When a radio talk show host calls for the death of all illegal immigrants, can he be held liable in court for making a threat? What if the radio host (or Internet blogger) specifically singles someone out for his hateful threats, such as: "John Smith should be hung from the nearest lamppost" and provides John Smith's address? The answer is, it depends.
The First Amendment to the Constitution declares that "Congress shall make no law ... abridging the freedom of speech." But not all speech is protected by the Constitution. Exceptions exist for speech that is obscene, that presents a clear and present danger, for "fighting words," or for speech intended to incite "imminent lawless action."
Another kind of speech that is not protected is a "true threat" — something that a reasonable listener would understand as an actual threat of violence.
In Watts v. U.S (1969), the Supreme Court ruled that a man protesting the draft hadn't issued a true threat when he said that he would shoot President Lyndon Johnson as soon as he was issued a rifle. According to the high court, the context of the man's speech made it clear that he wouldn't actually shoot the president and was simply engaging in political hyperbole.
A similar case is NAACP v. Claiborne Hardware (1982), involving a 1966 boycott by black protesters in Mississippi. Civil rights leader Charles Evers gave a speech promising that "if we catch any of you going in any of them racist stores, we're gonna break your damn neck." The Supreme Court unanimously held that Evers' speech was constitutionally protected. It was not followed by violence, and there was no evidence Evers had personally authorized or threatened actual violence. According to the Court, this was strong rhetoric but not a "true threat."
Virginia v. Black (2003) is perhaps the most relevant Supreme Court case to address the question of whether a targeted threat made over the Internet or radio is protected speech. Black held that a statement is not a criminally punishable threat unless it was made "with the intent of placing the victim in fear of bodily harm or death." The Court's focus was not on the possibility that the threat would actually be carried out, but on whether the target of the threat would be reasonably put in fear of attack.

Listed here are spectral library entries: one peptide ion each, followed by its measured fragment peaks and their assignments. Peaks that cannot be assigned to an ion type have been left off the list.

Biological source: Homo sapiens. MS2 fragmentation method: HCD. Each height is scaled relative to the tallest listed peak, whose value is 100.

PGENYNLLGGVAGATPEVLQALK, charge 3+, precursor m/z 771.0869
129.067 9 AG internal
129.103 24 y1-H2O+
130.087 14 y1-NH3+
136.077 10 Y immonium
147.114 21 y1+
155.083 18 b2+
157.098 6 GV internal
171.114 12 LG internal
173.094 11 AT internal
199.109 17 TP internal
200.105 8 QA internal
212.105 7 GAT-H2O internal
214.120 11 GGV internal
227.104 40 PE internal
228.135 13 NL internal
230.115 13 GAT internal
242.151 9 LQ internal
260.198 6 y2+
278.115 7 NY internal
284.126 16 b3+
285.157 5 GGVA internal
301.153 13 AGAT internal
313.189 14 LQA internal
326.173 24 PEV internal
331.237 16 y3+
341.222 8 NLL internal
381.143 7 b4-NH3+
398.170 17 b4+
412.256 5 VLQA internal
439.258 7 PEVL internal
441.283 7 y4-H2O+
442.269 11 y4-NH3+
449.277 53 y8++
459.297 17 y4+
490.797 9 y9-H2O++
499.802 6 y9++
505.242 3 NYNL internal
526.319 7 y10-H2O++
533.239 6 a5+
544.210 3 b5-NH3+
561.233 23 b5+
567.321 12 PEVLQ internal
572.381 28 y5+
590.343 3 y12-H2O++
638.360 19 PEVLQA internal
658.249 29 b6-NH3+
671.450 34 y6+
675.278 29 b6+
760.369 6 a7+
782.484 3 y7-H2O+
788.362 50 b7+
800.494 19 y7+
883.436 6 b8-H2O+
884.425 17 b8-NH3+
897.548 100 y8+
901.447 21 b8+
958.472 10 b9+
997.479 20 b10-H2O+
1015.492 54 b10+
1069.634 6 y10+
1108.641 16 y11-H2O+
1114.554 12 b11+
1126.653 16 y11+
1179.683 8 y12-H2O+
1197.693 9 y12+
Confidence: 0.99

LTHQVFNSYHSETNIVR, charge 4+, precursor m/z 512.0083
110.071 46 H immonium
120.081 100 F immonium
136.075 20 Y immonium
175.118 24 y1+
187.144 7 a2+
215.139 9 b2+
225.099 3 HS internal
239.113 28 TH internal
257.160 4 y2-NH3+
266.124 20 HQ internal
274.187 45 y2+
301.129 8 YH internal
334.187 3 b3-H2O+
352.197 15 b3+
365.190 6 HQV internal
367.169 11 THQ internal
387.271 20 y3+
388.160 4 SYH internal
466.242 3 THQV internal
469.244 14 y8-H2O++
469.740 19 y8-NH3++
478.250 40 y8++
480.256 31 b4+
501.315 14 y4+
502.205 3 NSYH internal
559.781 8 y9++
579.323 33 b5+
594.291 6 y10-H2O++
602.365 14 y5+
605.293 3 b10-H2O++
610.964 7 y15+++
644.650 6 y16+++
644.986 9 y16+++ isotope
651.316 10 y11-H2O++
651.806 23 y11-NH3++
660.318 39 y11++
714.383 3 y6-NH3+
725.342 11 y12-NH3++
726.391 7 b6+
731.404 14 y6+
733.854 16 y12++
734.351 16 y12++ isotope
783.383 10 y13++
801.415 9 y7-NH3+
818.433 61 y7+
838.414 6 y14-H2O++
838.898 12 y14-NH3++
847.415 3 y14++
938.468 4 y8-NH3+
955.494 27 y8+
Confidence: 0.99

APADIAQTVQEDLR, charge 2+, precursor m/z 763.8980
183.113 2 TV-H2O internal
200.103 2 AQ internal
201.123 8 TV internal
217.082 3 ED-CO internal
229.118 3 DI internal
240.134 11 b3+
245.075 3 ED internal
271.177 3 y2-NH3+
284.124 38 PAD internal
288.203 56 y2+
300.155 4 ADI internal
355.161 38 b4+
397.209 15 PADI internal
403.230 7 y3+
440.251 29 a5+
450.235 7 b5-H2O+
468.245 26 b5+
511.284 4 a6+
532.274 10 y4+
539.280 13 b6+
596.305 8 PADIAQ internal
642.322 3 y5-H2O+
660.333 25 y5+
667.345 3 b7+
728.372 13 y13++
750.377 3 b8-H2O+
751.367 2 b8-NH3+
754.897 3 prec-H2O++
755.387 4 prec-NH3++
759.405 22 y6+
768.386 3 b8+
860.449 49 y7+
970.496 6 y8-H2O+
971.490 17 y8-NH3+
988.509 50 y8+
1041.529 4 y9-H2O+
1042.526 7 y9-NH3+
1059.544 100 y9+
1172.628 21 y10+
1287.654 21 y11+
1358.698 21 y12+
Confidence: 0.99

A case from the Ninth Circuit makes it clear that there are limits to the constitutional protection of Internet-based speech that calls for others to commit acts of violence. Planned Parenthood of Columbia/Willamette, Inc. v. American Coalition of Life Activists (2002) involved two types of threats by a radical anti-abortion group. First, the defendants had distributed "Wanted"-style posters with abortion doctors' names on them (there has been a pattern of such posters being distributed before the murder of several abortion providers). Second, the defendants created a "Nuremberg Files" website, which collected personal information about abortion providers, made that information publicly available, grayed the names of providers who had been injured, and struck out the names of providers who had been killed. The website did not explicitly threaten the doctors, but clearly encouraged and celebrated their deaths.
In a 6-to-5 decision by the entire ("en banc") Court of Appeals that was denied review by the Supreme Court, the court found that the "wanted posters," along with the personal information about clinic workers that was posted to the website, were "true threats" that were not protected by the First Amendment. The threatening nature of the posters "was reinforced by the scorecard in The Nuremberg Files." The effect of the Planned Parenthood ruling was to prohibit the publication of personal information about particular persons "with the specific intent to threaten them."
In the end, each case will turn on its own facts. But one thing is clear: Racist talk show hosts and Internet bloggers who make specific threats against individuals or call on others to do so and who intend to put their targets in fear of being attacked may indeed be held both criminally and civilly liable.